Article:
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@@elefromoz, great action shots. And those parrots are like rainbows...really colorful.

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My September collection, from around Perth and a few hours North.

Every year the hills area of Perth, where winters are cooler, Araluen Park hosts a Tulip festival. Probably a bit odd, but a lovely show of Tulips amongst the Eucalypts, nevertheless.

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The little bush-birds were very pretty too, and some lovely melodious songsters amongst them

138.Grey Shrike Thrush, Ill keep trying for a better photo another time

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Both the Golden Whistler and Scarlet Robin (this time female) Ive previously posted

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In my own garden, the 139. Red Wattle Birds have been breeding up and kept busy with noisy, hungry chicks that seem to grow so fast.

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140. Rainbow Lorikeet, I include it reluctantly as it is a "pest", displacing our locals birds. Nevertheless here it is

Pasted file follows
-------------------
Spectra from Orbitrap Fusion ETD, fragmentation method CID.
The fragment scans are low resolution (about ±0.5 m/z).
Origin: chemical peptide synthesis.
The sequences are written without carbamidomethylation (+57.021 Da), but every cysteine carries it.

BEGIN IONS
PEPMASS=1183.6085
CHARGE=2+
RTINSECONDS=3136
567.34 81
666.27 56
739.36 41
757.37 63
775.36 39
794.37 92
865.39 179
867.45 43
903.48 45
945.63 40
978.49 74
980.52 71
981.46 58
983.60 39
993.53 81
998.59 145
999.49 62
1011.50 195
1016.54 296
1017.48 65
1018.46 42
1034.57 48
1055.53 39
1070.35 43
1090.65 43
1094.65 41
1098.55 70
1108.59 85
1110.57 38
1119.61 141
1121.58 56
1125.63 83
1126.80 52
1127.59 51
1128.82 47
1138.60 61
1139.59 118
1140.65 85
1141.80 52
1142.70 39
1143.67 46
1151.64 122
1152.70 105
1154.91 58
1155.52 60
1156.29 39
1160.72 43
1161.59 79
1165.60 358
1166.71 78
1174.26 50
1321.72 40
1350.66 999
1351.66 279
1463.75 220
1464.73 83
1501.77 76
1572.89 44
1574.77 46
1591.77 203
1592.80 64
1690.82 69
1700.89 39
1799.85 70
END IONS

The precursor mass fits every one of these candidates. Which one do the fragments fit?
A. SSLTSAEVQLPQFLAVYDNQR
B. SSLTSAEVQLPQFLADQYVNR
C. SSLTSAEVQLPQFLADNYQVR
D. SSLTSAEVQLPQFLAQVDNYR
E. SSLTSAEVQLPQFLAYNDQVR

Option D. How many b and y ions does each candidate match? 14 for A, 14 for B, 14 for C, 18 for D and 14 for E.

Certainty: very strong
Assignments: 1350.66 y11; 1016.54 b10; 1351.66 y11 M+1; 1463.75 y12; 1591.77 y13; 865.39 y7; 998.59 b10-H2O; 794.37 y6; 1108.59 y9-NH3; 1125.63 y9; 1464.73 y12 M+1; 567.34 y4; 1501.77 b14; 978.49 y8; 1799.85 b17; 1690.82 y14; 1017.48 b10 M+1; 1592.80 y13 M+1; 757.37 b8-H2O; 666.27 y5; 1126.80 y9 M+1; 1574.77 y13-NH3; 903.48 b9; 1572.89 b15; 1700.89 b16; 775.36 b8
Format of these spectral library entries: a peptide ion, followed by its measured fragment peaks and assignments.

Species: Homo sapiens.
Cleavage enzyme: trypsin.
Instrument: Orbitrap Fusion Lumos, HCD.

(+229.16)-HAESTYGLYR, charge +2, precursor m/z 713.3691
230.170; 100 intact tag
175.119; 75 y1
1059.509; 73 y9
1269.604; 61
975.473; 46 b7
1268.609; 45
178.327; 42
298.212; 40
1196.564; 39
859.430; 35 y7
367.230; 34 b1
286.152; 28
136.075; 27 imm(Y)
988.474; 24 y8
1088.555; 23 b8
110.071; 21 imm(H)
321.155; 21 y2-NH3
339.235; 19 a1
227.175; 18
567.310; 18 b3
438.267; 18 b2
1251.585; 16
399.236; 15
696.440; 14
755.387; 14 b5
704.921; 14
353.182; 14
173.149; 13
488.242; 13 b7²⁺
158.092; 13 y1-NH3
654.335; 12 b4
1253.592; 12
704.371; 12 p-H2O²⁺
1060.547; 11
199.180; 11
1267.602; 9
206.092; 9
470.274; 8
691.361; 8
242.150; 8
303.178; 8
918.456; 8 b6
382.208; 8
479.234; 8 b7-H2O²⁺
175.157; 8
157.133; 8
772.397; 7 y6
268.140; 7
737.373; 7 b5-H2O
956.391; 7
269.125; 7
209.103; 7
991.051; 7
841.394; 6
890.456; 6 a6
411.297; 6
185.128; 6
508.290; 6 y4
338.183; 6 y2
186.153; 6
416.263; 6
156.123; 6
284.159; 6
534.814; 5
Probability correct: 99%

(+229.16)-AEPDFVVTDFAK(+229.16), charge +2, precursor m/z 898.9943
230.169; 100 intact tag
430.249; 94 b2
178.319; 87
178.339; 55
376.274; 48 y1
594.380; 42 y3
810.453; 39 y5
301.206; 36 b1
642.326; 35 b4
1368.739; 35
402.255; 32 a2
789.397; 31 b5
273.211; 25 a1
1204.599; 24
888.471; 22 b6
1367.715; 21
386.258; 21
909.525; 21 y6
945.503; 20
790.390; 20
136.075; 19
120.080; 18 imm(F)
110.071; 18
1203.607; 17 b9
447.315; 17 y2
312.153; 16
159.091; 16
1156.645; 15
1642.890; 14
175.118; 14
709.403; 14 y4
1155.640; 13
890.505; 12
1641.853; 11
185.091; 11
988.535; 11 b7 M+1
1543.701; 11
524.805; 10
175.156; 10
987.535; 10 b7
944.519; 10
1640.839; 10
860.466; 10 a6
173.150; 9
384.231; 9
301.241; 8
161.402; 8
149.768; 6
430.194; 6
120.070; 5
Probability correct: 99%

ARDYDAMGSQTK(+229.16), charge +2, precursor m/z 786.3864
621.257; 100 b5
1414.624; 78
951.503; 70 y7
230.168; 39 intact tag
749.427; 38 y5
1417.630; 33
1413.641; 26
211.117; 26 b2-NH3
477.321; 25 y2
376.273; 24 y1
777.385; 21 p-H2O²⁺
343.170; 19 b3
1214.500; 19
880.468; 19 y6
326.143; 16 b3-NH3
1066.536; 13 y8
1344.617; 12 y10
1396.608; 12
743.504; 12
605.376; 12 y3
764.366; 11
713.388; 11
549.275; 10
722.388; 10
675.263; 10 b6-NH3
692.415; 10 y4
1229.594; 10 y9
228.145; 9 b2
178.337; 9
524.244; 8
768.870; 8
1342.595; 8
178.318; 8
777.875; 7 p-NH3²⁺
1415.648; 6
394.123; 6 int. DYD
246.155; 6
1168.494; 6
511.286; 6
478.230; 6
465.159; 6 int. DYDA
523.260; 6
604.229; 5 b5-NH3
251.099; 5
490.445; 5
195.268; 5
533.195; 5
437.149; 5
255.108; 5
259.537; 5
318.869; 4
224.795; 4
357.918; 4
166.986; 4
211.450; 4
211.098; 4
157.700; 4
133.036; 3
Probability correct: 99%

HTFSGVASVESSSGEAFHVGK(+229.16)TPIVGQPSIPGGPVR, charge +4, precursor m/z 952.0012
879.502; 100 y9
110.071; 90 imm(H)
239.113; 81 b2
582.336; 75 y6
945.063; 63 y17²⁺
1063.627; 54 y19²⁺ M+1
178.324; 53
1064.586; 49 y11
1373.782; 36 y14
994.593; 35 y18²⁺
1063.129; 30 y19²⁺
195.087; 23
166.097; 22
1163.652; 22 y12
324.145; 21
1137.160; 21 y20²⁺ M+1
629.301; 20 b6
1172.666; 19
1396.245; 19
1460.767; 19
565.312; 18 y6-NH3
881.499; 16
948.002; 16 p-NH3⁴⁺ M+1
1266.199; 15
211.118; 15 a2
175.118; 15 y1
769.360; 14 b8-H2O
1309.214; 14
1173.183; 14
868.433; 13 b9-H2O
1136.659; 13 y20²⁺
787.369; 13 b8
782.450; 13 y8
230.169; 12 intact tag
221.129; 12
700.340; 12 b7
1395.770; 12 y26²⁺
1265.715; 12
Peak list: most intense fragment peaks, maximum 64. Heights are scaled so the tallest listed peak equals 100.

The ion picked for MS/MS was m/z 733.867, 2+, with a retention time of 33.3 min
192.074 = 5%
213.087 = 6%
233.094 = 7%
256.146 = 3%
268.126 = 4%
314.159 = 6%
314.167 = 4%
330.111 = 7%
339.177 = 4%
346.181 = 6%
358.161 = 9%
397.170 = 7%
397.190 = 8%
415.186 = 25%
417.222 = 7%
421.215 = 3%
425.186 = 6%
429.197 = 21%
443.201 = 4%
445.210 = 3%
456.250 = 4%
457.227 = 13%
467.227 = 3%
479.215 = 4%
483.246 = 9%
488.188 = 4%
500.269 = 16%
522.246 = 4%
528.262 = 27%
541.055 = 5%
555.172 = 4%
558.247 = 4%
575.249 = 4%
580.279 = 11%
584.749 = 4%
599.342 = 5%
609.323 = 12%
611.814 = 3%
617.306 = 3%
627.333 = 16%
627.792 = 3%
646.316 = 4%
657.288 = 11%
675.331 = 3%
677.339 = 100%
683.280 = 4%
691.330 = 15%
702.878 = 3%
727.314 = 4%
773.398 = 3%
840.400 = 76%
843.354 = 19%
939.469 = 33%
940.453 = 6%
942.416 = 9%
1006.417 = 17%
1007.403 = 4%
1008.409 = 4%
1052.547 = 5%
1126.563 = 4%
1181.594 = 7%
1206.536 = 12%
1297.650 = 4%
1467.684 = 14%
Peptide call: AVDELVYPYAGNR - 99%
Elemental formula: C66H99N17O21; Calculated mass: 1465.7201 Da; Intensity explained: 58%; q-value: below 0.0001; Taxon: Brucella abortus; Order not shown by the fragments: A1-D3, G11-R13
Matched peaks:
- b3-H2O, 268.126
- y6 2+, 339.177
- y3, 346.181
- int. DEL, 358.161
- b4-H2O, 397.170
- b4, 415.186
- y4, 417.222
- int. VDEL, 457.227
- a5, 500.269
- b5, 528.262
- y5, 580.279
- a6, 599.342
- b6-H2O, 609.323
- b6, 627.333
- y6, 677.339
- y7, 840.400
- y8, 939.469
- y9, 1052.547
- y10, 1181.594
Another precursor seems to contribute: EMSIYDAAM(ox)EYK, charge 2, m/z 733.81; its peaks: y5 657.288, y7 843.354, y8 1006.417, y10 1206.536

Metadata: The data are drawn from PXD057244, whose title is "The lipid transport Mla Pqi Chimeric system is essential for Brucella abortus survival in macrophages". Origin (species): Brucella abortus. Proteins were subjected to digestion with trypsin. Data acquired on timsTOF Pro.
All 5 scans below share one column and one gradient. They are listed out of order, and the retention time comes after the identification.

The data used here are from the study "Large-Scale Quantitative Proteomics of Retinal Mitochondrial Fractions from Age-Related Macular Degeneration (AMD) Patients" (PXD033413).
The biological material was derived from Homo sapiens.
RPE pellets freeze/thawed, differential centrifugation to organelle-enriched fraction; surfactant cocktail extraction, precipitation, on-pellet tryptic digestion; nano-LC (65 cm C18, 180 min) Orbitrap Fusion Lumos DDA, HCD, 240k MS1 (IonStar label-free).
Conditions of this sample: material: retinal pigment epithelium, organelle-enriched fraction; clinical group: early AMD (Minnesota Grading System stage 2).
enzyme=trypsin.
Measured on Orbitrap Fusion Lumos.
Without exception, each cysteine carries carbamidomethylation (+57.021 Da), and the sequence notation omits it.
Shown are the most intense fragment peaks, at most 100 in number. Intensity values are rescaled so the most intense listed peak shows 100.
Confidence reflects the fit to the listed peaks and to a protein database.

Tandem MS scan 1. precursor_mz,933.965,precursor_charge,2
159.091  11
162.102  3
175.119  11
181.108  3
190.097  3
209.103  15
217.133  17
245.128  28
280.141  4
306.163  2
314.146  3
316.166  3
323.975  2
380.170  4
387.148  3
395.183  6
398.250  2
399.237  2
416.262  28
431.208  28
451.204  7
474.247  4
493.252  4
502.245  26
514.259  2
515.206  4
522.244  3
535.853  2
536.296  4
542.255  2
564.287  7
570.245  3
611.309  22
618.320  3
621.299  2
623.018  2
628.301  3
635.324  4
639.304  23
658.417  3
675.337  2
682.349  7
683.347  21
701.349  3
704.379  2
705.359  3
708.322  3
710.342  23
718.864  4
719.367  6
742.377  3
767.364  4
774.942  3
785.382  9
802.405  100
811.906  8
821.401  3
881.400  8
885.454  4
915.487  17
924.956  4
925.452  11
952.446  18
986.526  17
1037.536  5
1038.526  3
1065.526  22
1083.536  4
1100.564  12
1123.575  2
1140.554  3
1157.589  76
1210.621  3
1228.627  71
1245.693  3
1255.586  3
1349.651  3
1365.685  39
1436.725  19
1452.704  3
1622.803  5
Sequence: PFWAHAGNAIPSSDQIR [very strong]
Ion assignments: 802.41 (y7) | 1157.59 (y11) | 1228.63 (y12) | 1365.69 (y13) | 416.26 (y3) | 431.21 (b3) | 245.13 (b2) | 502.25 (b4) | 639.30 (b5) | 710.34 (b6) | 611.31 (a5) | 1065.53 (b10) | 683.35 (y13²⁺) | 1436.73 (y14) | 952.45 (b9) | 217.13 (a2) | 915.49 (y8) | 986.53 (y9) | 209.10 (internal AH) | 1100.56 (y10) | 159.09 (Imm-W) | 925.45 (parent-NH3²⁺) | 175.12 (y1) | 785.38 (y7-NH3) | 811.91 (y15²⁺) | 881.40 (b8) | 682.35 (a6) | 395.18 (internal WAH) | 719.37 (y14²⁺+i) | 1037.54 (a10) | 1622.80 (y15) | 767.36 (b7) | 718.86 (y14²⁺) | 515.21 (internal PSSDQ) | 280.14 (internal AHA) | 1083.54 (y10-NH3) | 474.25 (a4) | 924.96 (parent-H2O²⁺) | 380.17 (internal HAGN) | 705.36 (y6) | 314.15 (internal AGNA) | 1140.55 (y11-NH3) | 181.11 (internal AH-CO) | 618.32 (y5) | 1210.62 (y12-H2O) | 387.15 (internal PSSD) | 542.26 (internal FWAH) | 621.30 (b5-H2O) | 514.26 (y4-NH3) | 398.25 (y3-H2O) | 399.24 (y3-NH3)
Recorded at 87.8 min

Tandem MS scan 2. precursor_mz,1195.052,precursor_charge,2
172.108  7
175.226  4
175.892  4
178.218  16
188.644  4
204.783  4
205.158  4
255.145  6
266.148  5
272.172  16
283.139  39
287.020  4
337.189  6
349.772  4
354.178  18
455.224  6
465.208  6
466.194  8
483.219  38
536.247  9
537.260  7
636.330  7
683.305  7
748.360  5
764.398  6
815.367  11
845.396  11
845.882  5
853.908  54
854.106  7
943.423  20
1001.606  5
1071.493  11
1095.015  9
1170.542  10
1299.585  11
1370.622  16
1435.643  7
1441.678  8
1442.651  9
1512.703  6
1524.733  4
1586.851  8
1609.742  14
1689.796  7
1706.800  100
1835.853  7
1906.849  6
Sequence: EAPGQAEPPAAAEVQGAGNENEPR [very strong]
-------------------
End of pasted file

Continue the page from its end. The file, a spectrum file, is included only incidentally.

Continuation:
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141. White Cheeked HoneyEater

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A few from the Chittering Valley 142. Grey Butcherbird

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143. Western Gerygone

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144. Female Rufous Whistler, I am still trying for the Male, he's very pretty and another great singer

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145. White Necked Heron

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Another repeat, but a somewhat better photo, Yellow Rumped Thornbill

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146. Australian Wood duck, Male and Female